We managed to park the car for a short while in the village of South Queensferry itself, and took a walk along the main street. Yet again Undiscovered Scotland comes up with the goods, but here are one or two of my photos too.
We had a giggle looking in through one of the gift shop windows on the terraced walkway. It purported to be selling “haggis teeth! Now that’s something I haven’t seen before!!!!! We had to find out more, and met Fred who showed us the “teeth” he had for sale on leather thongs. He told us the usual stories we Scots tell of the Haggis, and of how they live a very long life, with their teeth growing all the time. He showed us long “teeth from a very old haggis” and some shorter ones which were “from a young haggis”! Can you make out what they are? I zoomed in to my photo of Fred to see if it could appear clearer, but it hasn’t, so I think I am going to have to shatter the illusion that these are actual haggis teeth and tell you that they are tips of deer antlers! There, I’ve given the game away! If you see Fred yourself, don’t tell him I told you! Just enjoy the fun, just as we did!
Onwards once again with “tea to go” from a Queensferry cafe, for a drive round the outer city – up to the Braid Hills, past the back of the late 19th century Royal Observatory on Blackford Hill (photo by Dave Henniker Edinburgh Photography), and eventually to the hill in the background of Dave’s photo, Arthur Seat, which sits right in the middle of the city that now encompasses so many small villages that were once considered well out of the town. We drove around the hill on the Queen’s Drive (designed by Prince Albert for Queen Victoria) , past Holyrood Palace, and round to man-made St Margaret’s Loch, below the ruin of St Anthony’s chapel. The Queen’s Drive continues uphill and round to the south of the hill where, once you pass the second artificial loch, Dunsapie Loch (pronounced as if there were two Ps – Dun-sappie), you get wonderful views to south and east. Once more I recommend you look at the Undiscovered Scotland website for more photos and information here.
That’s Salisbury Crags in the background of this photo on the left, while on the horizon behind the trio is the Royal Mile. You can probably see some of the steeples of the Old Town. The photo on the right is the view to the east, right down to North Berwick in East Lothian, at the point where the Firth of Forth is becoming part of the North Sea. If we had had time we might have climbed to the top of the hill, but there were tickets for an Edinburgh Festival Fringe show in Louise’s wallet, and time was getting on.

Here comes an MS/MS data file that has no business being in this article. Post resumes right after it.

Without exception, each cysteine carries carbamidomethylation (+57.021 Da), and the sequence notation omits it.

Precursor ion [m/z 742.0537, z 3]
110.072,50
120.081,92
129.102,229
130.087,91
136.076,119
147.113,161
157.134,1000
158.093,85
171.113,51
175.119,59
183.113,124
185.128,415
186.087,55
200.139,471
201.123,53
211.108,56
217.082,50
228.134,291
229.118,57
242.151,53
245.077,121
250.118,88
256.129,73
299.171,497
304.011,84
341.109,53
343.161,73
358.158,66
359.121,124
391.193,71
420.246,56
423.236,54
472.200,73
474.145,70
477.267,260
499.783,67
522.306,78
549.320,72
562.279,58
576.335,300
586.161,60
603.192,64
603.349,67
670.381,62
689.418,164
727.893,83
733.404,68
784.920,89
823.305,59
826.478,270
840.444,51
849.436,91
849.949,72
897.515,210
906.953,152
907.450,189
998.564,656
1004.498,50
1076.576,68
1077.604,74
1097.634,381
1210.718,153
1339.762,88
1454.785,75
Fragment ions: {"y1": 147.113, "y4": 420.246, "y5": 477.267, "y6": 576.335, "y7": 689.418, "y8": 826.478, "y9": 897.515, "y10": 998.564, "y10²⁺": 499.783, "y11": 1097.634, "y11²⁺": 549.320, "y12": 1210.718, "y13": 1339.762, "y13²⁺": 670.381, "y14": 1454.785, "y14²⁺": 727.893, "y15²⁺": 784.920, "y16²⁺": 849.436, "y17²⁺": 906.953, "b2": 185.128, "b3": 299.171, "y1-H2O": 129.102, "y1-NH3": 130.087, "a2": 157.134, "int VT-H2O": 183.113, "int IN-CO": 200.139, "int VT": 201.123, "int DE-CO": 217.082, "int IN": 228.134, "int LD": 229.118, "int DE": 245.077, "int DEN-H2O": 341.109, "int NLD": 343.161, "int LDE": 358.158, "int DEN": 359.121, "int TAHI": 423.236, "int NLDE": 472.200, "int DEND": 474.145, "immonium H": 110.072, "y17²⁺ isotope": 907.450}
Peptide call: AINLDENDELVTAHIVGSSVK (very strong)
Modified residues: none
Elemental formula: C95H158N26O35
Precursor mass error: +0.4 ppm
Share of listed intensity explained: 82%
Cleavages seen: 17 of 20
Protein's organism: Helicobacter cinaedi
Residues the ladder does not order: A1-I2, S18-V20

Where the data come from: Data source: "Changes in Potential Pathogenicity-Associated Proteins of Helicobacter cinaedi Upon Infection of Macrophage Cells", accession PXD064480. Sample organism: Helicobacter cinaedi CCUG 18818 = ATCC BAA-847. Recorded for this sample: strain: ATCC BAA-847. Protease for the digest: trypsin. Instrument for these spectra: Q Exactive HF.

We headed on down to the street called The Pleasance where the show was taking place in one of the University theatres. I managed to get a ticket to join them at “The Only Way is Downton”, a one-man show based on the characters of the TV series Downton Abbey. There’s a revue and clip from the show on this website. Luke Kempner was very funny in all the parts - The Dowager Duchess, Lord Grantham, Cora, Mary, Matthew, Miss O’Brien, nasty Thomas, Mr Bates, Mrs Patmore and Daisy – holding conversations with himself from different angles, depending on who he was at any one point!
To finish off the evening we all went for a meal at the Mosque Kitchen – a lovely curry with kebab, mostly Paleo but with rice which we don’t eat too often. It had been a lovely day, and as I dropped the three off at their flat, I felt I had made three new friends that day. Hopefully we‘ll meet again before they head off back to the US. Louise did suggest they might come down to look at Peebles when Jeremy’s mother comes to visit. Now which of our lovely tearooms will I take them to?
Talk again soon.